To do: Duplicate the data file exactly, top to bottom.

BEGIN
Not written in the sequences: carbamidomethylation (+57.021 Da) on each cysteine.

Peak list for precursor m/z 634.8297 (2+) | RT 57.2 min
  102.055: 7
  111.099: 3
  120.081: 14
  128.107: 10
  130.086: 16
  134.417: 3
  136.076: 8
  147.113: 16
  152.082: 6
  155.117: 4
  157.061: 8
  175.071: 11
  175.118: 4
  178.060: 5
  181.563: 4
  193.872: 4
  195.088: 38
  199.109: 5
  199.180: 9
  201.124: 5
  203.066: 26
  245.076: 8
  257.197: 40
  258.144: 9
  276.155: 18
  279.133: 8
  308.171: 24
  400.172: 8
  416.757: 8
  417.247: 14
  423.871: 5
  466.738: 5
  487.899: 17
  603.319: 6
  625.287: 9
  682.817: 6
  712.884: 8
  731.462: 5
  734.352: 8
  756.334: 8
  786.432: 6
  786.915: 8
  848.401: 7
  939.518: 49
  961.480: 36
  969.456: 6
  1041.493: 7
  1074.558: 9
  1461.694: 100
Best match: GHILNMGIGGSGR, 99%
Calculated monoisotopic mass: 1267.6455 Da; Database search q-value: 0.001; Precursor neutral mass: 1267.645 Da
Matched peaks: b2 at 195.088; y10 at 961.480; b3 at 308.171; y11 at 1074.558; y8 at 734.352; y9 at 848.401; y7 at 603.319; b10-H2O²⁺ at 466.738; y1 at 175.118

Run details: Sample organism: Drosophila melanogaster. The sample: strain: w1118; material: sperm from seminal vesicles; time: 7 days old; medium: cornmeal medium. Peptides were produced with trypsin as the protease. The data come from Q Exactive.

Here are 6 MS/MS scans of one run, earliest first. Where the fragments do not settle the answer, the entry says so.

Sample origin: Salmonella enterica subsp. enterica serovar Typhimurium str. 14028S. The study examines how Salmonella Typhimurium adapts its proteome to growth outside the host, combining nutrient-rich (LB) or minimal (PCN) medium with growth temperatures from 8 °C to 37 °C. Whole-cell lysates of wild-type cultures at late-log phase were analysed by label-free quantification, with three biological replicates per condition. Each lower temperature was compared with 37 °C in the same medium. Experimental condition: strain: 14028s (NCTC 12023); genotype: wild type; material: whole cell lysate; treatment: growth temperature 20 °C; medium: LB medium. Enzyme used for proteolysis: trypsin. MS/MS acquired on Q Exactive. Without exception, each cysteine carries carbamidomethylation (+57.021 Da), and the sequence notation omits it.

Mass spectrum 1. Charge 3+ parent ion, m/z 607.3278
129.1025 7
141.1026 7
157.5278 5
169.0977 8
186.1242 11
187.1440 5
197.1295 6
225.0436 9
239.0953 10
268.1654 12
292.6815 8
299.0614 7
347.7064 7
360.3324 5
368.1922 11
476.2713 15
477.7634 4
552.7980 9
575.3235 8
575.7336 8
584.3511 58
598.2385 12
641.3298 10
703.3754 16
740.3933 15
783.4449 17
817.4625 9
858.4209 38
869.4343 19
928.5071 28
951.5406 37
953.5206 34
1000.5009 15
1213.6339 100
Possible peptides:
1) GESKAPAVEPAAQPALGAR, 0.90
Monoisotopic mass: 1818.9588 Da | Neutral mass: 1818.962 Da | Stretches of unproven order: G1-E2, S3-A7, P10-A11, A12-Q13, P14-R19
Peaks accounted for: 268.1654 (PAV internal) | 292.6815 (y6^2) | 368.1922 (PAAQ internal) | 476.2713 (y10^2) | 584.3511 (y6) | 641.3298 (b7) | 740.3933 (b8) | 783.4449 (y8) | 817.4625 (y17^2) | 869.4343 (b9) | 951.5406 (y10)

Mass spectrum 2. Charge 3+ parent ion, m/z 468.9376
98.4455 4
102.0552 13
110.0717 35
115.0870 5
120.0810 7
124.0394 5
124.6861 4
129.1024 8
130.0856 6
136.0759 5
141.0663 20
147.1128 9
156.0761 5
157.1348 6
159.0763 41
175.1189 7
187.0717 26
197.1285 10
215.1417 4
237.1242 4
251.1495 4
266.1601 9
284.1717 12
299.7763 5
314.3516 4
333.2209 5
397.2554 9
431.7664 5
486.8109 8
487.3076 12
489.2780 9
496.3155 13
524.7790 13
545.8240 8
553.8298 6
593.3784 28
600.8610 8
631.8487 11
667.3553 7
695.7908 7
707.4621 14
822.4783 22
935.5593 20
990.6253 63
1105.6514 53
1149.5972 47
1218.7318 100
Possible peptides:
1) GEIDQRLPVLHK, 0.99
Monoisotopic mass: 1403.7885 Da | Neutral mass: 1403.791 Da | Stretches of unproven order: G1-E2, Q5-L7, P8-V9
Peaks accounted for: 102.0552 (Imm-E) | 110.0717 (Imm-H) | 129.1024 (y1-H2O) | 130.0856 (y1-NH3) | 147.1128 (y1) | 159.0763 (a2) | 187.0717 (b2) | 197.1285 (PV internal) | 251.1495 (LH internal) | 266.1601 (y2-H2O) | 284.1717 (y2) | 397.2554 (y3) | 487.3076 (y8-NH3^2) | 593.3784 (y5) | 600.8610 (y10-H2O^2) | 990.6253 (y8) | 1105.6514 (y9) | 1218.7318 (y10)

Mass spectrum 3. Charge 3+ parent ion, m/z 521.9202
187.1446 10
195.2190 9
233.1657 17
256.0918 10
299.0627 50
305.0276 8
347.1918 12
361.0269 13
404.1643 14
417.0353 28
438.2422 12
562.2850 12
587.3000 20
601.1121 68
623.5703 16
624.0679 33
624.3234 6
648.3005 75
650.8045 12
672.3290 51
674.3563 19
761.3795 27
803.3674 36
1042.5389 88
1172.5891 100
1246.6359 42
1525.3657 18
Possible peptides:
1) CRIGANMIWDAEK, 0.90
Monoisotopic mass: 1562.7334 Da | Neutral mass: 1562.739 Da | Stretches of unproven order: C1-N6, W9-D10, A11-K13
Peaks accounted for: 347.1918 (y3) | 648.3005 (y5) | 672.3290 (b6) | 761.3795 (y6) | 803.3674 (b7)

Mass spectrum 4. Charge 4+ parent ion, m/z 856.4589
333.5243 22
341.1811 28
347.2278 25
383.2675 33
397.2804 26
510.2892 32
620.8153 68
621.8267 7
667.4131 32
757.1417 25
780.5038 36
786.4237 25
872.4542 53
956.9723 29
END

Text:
Not written in the sequences: carbamidomethylation (+57.021 Da) on each cysteine.

Peak list for precursor m/z 634.8297 (2+) | RT 57.2 min
  102.055: 7
  111.099: 3
  120.081: 14
  128.107: 10
  130.086: 16
  134.417: 3
  136.076: 8
  147.113: 16
  152.082: 6
  155.117: 4
  157.061: 8
  175.071: 11
  175.118: 4
  178.060: 5
  181.563: 4
  193.872: 4
  195.088: 38
  199.109: 5
  199.180: 9
  201.124: 5
  203.066: 26
  245.076: 8
  257.197: 40
  258.144: 9
  276.155: 18
  279.133: 8
  308.171: 24
  400.172: 8
  416.757: 8
  417.247: 14
  423.871: 5
  466.738: 5
  487.899: 17
  603.319: 6
  625.287: 9
  682.817: 6
  712.884: 8
  731.462: 5
  734.352: 8
  756.334: 8
  786.432: 6
  786.915: 8
  848.401: 7
  939.518: 49
  961.480: 36
  969.456: 6
  1041.493: 7
  1074.558: 9
  1461.694: 100
Best match: GHILNMGIGGSGR, 99%
Calculated monoisotopic mass: 1267.6455 Da; Database search q-value: 0.001; Precursor neutral mass: 1267.645 Da
Matched peaks: b2 at 195.088; y10 at 961.480; b3 at 308.171; y11 at 1074.558; y8 at 734.352; y9 at 848.401; y7 at 603.319; b10-H2O²⁺ at 466.738; y1 at 175.118

Run details: Sample organism: Drosophila melanogaster. The sample: strain: w1118; material: sperm from seminal vesicles; time: 7 days old; medium: cornmeal medium. Peptides were produced with trypsin as the protease. The data come from Q Exactive.

Here are 6 MS/MS scans of one run, earliest first. Where the fragments do not settle the answer, the entry says so.

Sample origin: Salmonella enterica subsp. enterica serovar Typhimurium str. 14028S. The study examines how Salmonella Typhimurium adapts its proteome to growth outside the host, combining nutrient-rich (LB) or minimal (PCN) medium with growth temperatures from 8 °C to 37 °C. Whole-cell lysates of wild-type cultures at late-log phase were analysed by label-free quantification, with three biological replicates per condition. Each lower temperature was compared with 37 °C in the same medium. Experimental condition: strain: 14028s (NCTC 12023); genotype: wild type; material: whole cell lysate; treatment: growth temperature 20 °C; medium: LB medium. Enzyme used for proteolysis: trypsin. MS/MS acquired on Q Exactive. Without exception, each cysteine carries carbamidomethylation (+57.021 Da), and the sequence notation omits it.

Mass spectrum 1. Charge 3+ parent ion, m/z 607.3278
129.1025 7
141.1026 7
157.5278 5
169.0977 8
186.1242 11
187.1440 5
197.1295 6
225.0436 9
239.0953 10
268.1654 12
292.6815 8
299.0614 7
347.7064 7
360.3324 5
368.1922 11
476.2713 15
477.7634 4
552.7980 9
575.3235 8
575.7336 8
584.3511 58
598.2385 12
641.3298 10
703.3754 16
740.3933 15
783.4449 17
817.4625 9
858.4209 38
869.4343 19
928.5071 28
951.5406 37
953.5206 34
1000.5009 15
1213.6339 100
Possible peptides:
1) GESKAPAVEPAAQPALGAR, 0.90
Monoisotopic mass: 1818.9588 Da | Neutral mass: 1818.962 Da | Stretches of unproven order: G1-E2, S3-A7, P10-A11, A12-Q13, P14-R19
Peaks accounted for: 268.1654 (PAV internal) | 292.6815 (y6^2) | 368.1922 (PAAQ internal) | 476.2713 (y10^2) | 584.3511 (y6) | 641.3298 (b7) | 740.3933 (b8) | 783.4449 (y8) | 817.4625 (y17^2) | 869.4343 (b9) | 951.5406 (y10)

Mass spectrum 2. Charge 3+ parent ion, m/z 468.9376
98.4455 4
102.0552 13
110.0717 35
115.0870 5
120.0810 7
124.0394 5
124.6861 4
129.1024 8
130.0856 6
136.0759 5
141.0663 20
147.1128 9
156.0761 5
157.1348 6
159.0763 41
175.1189 7
187.0717 26
197.1285 10
215.1417 4
237.1242 4
251.1495 4
266.1601 9
284.1717 12
299.7763 5
314.3516 4
333.2209 5
397.2554 9
431.7664 5
486.8109 8
487.3076 12
489.2780 9
496.3155 13
524.7790 13
545.8240 8
553.8298 6
593.3784 28
600.8610 8
631.8487 11
667.3553 7
695.7908 7
707.4621 14
822.4783 22
935.5593 20
990.6253 63
1105.6514 53
1149.5972 47
1218.7318 100
Possible peptides:
1) GEIDQRLPVLHK, 0.99
Monoisotopic mass: 1403.7885 Da | Neutral mass: 1403.791 Da | Stretches of unproven order: G1-E2, Q5-L7, P8-V9
Peaks accounted for: 102.0552 (Imm-E) | 110.0717 (Imm-H) | 129.1024 (y1-H2O) | 130.0856 (y1-NH3) | 147.1128 (y1) | 159.0763 (a2) | 187.0717 (b2) | 197.1285 (PV internal) | 251.1495 (LH internal) | 266.1601 (y2-H2O) | 284.1717 (y2) | 397.2554 (y3) | 487.3076 (y8-NH3^2) | 593.3784 (y5) | 600.8610 (y10-H2O^2) | 990.6253 (y8) | 1105.6514 (y9) | 1218.7318 (y10)

Mass spectrum 3. Charge 3+ parent ion, m/z 521.9202
187.1446 10
195.2190 9
233.1657 17
256.0918 10
299.0627 50
305.0276 8
347.1918 12
361.0269 13
404.1643 14
417.0353 28
438.2422 12
562.2850 12
587.3000 20
601.1121 68
623.5703 16
624.0679 33
624.3234 6
648.3005 75
650.8045 12
672.3290 51
674.3563 19
761.3795 27
803.3674 36
1042.5389 88
1172.5891 100
1246.6359 42
1525.3657 18
Possible peptides:
1) CRIGANMIWDAEK, 0.90
Monoisotopic mass: 1562.7334 Da | Neutral mass: 1562.739 Da | Stretches of unproven order: C1-N6, W9-D10, A11-K13
Peaks accounted for: 347.1918 (y3) | 648.3005 (y5) | 672.3290 (b6) | 761.3795 (y6) | 803.3674 (b7)

Mass spectrum 4. Charge 4+ parent ion, m/z 856.4589
333.5243 22
341.1811 28
347.2278 25
383.2675 33
397.2804 26
510.2892 32
620.8153 68
621.8267 7
667.4131 32
757.1417 25
780.5038 36
786.4237 25
872.4542 53
956.9723 29